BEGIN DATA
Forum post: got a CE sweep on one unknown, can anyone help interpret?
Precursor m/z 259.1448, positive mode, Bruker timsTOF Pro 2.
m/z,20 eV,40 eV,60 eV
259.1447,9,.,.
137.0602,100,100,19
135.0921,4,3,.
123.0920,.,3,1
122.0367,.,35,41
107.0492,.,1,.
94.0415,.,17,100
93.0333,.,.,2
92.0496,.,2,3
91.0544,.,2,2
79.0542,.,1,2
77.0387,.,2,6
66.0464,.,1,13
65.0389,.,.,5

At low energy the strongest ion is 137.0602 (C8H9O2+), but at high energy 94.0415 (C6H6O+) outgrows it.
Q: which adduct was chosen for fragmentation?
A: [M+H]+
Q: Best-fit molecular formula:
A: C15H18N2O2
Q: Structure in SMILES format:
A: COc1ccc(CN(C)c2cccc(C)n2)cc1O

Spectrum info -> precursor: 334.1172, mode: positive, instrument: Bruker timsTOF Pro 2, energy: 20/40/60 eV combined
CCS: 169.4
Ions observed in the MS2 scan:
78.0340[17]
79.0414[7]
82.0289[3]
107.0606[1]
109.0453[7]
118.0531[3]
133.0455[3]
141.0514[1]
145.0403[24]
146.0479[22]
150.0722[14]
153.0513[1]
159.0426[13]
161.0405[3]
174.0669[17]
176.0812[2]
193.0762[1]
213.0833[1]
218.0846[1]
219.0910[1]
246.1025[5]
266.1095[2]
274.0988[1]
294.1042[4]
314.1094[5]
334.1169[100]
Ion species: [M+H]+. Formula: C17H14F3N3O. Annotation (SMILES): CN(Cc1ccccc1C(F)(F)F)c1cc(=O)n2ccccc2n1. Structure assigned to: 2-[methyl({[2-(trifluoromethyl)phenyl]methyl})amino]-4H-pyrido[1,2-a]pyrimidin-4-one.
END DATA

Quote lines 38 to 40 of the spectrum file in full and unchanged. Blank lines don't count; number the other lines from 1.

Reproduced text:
150.0722[14]
153.0513[1]
159.0426[13]